• I agree it can be useful Mark -I just worry about those who grasp for ‘easy’ modern answers to campaigning -you will recall the new candidate at the ALDC session you helped run at Gateshead on ‘fighting Labour’. She asked if street stalls were a good way to contact voters instead of all that’ time consuming door knocking and leaflet delivering’ -no and thrice no being the answer. I recall the new young candidate we had here in May 2011 who really was not keen on door knocking and delivering but thought a My Cllr website would do the job instead.

    We use phone knocking up -but unless you manually hit the doors you can only ever reach 40/50% of supporters by phone -and that ratio is worsening because of the increasing use of ex directory numbers and scrapping landlines altogether for mobiles.

    How long in your experience does it take to collect mobile phone numbers for say 20% of a Ward? Are there financial costs involved in using such a database once compiled?

    Despite all the electronic wonders now at our disposal it remains the fact that the only way to be sure of putting your message in front of everybody (well 94-995 anyway) in your selected area is via hand delivered literature. Ecampaigning is a good add on but only that -not an easy substitute..

  • Patrick Smith 23rd Jul '12 - 10:31pm

    I agree with Paul Holmes in his belief that data gathering is extremely important and mobile nos and emails included but is the necessary add-on, to the the real touchstone for actually winning votes and Elections i.e. to canvass and try to catch families on their doorstep or in garden to ask them directly to do a survey or for their support.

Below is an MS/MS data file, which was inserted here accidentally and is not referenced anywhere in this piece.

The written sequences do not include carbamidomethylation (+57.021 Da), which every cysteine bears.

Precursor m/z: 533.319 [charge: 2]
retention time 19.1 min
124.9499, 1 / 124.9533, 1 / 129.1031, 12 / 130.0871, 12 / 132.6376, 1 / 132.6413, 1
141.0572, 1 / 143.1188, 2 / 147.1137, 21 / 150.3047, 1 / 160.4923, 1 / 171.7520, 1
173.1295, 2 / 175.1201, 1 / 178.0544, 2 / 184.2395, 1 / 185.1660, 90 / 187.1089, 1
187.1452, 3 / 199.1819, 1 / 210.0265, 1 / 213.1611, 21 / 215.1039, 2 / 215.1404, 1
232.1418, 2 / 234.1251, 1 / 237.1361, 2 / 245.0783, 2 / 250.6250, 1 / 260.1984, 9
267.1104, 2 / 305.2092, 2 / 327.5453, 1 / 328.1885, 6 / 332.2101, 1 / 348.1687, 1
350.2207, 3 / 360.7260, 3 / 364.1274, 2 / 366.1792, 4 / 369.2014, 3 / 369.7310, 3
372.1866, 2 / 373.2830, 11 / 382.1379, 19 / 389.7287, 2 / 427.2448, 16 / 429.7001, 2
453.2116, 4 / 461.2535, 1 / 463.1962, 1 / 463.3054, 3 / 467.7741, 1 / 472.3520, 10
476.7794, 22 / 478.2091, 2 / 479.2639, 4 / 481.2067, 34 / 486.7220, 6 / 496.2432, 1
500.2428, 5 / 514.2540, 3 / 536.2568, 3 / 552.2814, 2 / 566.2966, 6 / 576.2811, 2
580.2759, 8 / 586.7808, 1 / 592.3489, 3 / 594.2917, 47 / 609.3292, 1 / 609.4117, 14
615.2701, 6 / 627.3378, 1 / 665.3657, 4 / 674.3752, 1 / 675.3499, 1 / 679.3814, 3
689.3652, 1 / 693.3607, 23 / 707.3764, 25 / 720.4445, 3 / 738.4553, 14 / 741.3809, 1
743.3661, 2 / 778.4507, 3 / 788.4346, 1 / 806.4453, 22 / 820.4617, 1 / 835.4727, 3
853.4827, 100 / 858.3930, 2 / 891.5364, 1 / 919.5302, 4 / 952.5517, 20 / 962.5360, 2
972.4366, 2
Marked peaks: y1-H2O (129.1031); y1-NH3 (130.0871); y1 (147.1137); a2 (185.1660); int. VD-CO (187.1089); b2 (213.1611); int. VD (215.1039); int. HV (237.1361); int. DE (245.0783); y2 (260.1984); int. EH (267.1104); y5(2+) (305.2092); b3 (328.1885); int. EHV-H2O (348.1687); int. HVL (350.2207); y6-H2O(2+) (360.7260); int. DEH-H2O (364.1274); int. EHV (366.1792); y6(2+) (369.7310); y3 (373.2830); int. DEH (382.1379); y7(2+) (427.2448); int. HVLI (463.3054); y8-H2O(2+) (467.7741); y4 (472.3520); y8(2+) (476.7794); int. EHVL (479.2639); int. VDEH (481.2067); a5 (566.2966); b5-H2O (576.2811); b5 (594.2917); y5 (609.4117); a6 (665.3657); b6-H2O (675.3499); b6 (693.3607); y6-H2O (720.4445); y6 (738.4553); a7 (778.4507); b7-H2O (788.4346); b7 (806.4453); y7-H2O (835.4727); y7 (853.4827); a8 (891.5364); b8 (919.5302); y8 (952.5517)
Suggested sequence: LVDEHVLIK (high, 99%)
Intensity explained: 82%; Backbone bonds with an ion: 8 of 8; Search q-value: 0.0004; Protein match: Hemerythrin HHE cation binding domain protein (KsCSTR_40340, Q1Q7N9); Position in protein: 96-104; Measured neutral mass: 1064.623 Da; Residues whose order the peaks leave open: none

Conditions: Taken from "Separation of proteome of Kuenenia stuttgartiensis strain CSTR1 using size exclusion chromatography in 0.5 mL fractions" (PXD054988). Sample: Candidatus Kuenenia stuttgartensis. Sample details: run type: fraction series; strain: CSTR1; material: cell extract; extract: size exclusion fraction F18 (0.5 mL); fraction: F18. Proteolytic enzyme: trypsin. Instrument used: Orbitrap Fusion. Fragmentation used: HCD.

I do not understand why Paul Holmes did not hold Chesterfield in 2010-,where I visited two summers past,and local history-as he clearly knows his patch and constituents so well and how to canvass them.

  • Peter Hayes 24th Jul '12 - 5:10pm

    I accept e-mails because I am a member but I’d only accept ANY (mobile or landline) phone calls if I had opted in. Both myself and my partner rarely have the mobile phone switched on as they are for emergencies so even text messages coming in are a distraction when trying to tell her I’m behind a motorway accident but OK.

    It’s not rocket science to discover HMOs and individually envelope all the occupants, at least the Cheltenham office seems to manage it. The only failure I noticed is the software does not recognise a married couple of Russian (?) origin because the surname endings are gender specific.

  • Daisy Cooper 28th Jul '12 - 4:00pm

    There’s one local LibDem party that uses text messages for ‘knocking up’ on polling day… I.e. when someone says they will vote for the LibDems, the local party offers to remind them to vote on polling day with a text message. The voter can reply with a text when they’ve voted – it stops the party knocking on their door later, and saves the local party time and effort.  This could and should be widely replicated.